An occasional series that is a continuation of my essay anthology, On Being Human: critical looks at books and movies that examine the question of humanity. (Buy the limited edition hardcover, Kindle version, or download it for free at the Chicago Center for Literature and Photography)
“A beginning is a very delicate time.” – Princess Irulan from Dune (David Lynch, 1984)
The Story So Far …
The Cassandra Kresnov series by Joel Shepherd brings together the thrills of military science fiction with challenging ideas about sentient machines and political transition. Killswitch continues the story of Cassandra Kresnov, a sentient machine, and her life working for her former enemies.
The crux of the narrative lay with the eponymous killswitch. Kresnov used to be a soldier working for The League. Now she lives in Tanusha on the world of Callay, itself part of The Federation. Unlike The League’s gung-ho technocratic libertarian policies, The Federation is more conservative. Based on Earth, The Federation bans the use of “artificial humans.” That is until Kresnov became a political refugee and began working for The Callayan Defence Force (CDF).
But The League installed a device to prevent their robotic super-soldiers from going rogue: a killswitch. Located in the spinal column below Kresnov’s brain, it can be blown at any moment by an outside force. This leads Kresnov to go AWOL from her CDF unit and seek out her creator, a man named Renaldo Takawashi. Her discussion with Takawashi is the intellectual climax of Killswitch, a revelation by Kresnov of her maker.
Complementing this conversation about non-human sentience is Callay’s delicate political position. President Neiland now heads The Federation’s transitional government, moving the political center from Earth to Callay. But not everyone loyal to The Federation want to see this change. The transition of power becomes anything but peaceful and Neiland and Kresnov literally get caught in the crossfire. Even with a multi-planetary nation-state imbued with a tradition of democracy, a peaceful transition of power becomes less a given and subject to populist opposition and military intervention.
Moving the Center
“A beginning is a very delicate time,” to quote Dune again. In a previous volume, it was mentioned that the United Nations moved its headquarters from New York City to Tbilisi, Georgia. It symbolized a change in geopolitical power as China and India rose in power while the United States devolved into a xenophobic, isolationist political has-been.
Moving the Federation’s headquarters from Earth to Callay represents another symbolic move. But Killswitch reveals the delicacy of the situation. Even with the war against the League in the past, the movement of the political capital from one world to another leaves the Federation vulnerable to attack. In this case there are internal and external enemies.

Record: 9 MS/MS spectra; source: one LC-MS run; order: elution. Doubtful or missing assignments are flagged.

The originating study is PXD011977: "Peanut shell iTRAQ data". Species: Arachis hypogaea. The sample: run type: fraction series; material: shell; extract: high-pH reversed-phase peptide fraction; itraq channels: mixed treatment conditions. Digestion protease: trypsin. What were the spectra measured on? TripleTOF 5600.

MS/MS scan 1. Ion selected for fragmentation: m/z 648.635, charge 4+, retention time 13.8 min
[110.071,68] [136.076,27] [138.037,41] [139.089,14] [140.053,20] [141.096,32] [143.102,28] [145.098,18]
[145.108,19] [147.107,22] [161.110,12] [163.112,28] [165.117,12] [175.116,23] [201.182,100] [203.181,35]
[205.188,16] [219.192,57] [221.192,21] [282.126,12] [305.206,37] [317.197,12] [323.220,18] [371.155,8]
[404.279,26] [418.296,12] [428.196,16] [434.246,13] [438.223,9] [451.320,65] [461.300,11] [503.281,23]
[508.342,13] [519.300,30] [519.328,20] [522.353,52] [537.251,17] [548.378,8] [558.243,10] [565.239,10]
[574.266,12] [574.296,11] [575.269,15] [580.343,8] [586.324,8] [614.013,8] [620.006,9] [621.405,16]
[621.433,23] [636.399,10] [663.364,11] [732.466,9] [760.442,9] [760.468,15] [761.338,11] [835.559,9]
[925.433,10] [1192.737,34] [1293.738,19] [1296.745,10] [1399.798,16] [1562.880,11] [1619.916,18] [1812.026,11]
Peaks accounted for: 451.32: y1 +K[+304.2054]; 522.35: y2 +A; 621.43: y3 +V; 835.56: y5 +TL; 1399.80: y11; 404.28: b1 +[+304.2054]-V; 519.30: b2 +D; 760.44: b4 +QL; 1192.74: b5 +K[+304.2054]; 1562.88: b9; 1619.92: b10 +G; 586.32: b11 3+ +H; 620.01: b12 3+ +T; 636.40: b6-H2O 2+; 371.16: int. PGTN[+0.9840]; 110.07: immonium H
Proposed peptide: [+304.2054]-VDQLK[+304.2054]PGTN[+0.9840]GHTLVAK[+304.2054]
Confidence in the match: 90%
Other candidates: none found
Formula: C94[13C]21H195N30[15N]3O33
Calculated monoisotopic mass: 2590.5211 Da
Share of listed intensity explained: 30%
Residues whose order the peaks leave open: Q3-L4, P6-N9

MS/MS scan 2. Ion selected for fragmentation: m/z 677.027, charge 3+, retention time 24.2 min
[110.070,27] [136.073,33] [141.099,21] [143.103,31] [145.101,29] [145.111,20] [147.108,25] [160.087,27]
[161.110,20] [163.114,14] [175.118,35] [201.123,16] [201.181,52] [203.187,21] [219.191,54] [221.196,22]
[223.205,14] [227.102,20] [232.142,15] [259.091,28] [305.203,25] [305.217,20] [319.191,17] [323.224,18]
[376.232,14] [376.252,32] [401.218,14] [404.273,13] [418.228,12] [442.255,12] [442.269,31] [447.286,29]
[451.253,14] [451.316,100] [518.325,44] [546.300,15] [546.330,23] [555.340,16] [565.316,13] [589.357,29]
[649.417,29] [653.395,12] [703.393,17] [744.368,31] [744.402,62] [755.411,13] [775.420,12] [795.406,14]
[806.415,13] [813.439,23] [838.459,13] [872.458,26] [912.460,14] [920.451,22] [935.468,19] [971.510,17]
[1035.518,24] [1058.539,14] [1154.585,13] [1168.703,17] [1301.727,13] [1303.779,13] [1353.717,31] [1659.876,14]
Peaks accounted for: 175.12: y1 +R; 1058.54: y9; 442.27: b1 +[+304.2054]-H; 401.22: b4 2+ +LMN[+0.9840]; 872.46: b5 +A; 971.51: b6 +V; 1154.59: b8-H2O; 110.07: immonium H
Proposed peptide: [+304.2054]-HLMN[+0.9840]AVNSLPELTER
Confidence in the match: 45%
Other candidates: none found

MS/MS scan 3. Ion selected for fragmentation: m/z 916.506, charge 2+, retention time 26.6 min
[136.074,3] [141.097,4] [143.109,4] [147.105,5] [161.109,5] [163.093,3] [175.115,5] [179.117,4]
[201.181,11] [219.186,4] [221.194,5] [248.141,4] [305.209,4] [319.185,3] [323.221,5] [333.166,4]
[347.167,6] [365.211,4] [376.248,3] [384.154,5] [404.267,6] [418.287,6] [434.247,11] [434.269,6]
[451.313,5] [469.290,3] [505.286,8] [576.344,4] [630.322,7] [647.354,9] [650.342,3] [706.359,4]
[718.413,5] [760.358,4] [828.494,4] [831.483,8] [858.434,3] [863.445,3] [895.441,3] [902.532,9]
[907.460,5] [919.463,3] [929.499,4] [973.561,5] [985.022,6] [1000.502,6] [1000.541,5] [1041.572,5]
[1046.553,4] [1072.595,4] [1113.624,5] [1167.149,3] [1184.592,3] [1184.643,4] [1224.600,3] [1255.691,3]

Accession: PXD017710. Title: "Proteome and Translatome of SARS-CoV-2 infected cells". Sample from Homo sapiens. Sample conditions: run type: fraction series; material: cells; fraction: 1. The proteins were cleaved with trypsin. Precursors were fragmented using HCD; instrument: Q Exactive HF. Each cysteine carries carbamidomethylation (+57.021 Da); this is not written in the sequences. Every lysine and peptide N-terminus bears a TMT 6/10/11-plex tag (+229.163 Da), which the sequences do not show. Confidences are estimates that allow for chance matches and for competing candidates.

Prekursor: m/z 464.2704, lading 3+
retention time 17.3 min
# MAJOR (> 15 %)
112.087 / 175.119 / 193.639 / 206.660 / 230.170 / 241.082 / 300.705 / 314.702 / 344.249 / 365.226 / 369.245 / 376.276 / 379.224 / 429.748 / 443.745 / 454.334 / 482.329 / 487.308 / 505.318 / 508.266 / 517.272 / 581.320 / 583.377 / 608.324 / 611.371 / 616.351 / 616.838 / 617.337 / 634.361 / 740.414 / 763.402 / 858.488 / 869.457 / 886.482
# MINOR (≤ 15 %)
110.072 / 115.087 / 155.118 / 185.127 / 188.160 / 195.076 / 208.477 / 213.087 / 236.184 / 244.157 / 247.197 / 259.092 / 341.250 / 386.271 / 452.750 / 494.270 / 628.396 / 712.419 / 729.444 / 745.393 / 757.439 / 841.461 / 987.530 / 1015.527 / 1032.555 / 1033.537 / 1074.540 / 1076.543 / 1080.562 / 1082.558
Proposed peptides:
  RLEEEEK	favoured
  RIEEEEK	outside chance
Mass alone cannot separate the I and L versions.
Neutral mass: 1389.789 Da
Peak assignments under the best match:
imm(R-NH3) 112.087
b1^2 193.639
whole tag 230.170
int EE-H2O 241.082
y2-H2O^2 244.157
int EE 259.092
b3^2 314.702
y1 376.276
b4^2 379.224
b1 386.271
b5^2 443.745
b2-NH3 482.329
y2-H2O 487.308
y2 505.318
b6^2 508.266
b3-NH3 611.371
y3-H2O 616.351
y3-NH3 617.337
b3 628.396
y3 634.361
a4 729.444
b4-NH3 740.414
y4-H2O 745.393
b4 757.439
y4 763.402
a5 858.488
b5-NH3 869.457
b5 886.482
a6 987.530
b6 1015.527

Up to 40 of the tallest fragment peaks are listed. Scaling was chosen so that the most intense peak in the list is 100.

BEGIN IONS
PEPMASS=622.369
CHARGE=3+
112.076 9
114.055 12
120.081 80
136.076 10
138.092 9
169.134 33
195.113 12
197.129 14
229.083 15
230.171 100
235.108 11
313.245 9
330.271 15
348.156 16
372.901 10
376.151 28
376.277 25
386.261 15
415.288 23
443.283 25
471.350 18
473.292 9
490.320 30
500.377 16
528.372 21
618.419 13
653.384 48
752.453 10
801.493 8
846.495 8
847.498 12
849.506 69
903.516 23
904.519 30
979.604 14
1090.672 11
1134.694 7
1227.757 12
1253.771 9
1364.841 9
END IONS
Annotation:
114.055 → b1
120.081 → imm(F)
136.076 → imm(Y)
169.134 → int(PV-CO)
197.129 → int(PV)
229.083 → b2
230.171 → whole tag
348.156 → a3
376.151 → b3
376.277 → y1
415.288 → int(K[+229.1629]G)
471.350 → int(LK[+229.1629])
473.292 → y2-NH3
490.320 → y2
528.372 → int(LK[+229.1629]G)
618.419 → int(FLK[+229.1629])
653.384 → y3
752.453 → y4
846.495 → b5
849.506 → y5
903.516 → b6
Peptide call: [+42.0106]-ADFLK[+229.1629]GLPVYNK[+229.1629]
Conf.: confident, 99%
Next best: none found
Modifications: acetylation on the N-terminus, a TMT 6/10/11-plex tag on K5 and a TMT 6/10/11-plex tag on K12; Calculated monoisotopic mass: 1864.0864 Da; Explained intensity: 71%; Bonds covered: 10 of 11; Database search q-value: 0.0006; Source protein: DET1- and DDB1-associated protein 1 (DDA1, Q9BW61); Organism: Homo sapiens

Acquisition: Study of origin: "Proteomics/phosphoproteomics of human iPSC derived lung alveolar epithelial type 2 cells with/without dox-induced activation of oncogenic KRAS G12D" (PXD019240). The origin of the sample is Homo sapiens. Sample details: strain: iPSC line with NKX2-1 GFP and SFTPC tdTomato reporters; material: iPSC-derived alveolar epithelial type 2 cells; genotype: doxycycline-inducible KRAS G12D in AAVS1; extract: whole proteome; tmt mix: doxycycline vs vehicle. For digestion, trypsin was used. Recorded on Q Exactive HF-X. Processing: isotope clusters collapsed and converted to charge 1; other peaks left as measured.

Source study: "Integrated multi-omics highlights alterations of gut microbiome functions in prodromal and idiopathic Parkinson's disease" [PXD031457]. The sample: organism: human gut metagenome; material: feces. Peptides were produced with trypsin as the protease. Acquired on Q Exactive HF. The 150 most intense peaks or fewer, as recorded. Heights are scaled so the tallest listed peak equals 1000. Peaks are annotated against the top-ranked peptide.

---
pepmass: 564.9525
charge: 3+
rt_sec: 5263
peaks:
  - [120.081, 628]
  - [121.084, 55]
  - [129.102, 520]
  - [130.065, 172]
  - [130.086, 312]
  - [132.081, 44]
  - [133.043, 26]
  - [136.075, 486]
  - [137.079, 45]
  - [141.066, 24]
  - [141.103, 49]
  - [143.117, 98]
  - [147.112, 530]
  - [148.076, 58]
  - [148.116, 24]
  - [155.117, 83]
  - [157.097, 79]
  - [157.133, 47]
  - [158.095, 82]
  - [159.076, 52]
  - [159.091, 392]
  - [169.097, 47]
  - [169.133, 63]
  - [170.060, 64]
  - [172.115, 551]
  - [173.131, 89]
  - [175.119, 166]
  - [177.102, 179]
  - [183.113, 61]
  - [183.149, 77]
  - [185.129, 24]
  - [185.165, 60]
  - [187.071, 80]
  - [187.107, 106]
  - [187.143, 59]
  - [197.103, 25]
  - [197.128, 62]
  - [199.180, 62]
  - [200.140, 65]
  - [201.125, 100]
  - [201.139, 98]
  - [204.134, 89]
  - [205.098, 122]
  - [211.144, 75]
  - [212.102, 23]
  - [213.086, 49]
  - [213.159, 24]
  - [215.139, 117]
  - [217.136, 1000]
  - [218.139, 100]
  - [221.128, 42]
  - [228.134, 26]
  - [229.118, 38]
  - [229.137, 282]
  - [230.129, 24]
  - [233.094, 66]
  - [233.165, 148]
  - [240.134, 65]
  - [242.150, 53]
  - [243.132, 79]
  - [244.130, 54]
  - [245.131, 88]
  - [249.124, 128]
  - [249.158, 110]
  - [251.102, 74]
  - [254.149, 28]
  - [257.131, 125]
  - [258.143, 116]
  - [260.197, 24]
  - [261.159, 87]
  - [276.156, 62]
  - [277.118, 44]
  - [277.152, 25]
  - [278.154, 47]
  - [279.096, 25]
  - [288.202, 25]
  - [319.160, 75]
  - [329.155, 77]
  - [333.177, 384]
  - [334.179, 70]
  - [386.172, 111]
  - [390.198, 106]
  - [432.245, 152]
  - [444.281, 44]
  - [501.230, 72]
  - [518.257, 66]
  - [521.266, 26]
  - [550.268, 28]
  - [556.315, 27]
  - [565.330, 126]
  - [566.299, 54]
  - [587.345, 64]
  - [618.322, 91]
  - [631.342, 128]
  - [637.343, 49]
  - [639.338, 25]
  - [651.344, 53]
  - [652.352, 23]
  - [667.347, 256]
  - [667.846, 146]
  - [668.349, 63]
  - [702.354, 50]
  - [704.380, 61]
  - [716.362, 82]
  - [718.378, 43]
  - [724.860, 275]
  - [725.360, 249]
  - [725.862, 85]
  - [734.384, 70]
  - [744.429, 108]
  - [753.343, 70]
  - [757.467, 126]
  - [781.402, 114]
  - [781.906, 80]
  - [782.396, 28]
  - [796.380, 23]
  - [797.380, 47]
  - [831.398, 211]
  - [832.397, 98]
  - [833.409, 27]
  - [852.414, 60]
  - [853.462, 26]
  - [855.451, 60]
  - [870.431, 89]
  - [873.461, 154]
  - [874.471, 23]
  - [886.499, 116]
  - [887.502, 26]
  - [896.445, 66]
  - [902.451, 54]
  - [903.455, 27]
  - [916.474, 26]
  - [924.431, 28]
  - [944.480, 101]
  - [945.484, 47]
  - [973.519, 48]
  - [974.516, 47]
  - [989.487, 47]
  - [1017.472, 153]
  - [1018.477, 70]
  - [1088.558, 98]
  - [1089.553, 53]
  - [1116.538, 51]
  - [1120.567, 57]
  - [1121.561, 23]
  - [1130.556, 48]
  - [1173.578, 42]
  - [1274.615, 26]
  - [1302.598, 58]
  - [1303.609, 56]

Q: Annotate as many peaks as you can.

One of the major opponents of the move is the Federation Fleet. The military spaceships have loyalty with Earth, not Callay. While this may seem shocking to those who grew up in Western-style democracies with participatory elections, in other parts of the world the military play a key role in maintaining political order. Case in point: Egypt during the Arab Spring. In many cases the military is seen as an institution of continuity and security.
When regimes have become too corrupt, tyrannical, or inept, the military would step in (stage a coup d’etat), form a military junta, and suspend constitutional rights. Greece, Turkey, and India are noteworthy examples (in the case of India, Indira Gandhi’s “Emergency” period).
Like having Kresnov work for the CDF, moving the capital to a non-Earth world is a massive cultural shift. The common bromide trotted out by futurists is, “Information wants to be free.” Does it? Really? To quote Kids in the Hall member Dave Foley, “Words aren’t good or bad because words don’t have a central nervous system.” And, finally, who can forget this chestnut, “Reality has a liberal bias.” The point being, when change occurs there will always – always! – be opposition. The Civil Rights, healthcare reform, and Roe v. Wade all represented some aspect of the greater liberal agenda. Increasing rights, affordable treatment, and control over one’s body met with virulent, violent, and vicious opposition. America eventually did enter the hallowed halls of civilization, but it had to do so kicking and screaming the entire way. Power is easy to take for granted when you have for it a long time period. It is very hard to give up. Usually the law has to get involved, because self-policing can become a farcical sham. Those fingers on the levers of power need to be pried off. Earth, the center of the political universe for so long, is reluctant to give up its power to another world. The same way “human” meant “organic and sentient being,” “the Federation” meant “Earth” and everything associated with it.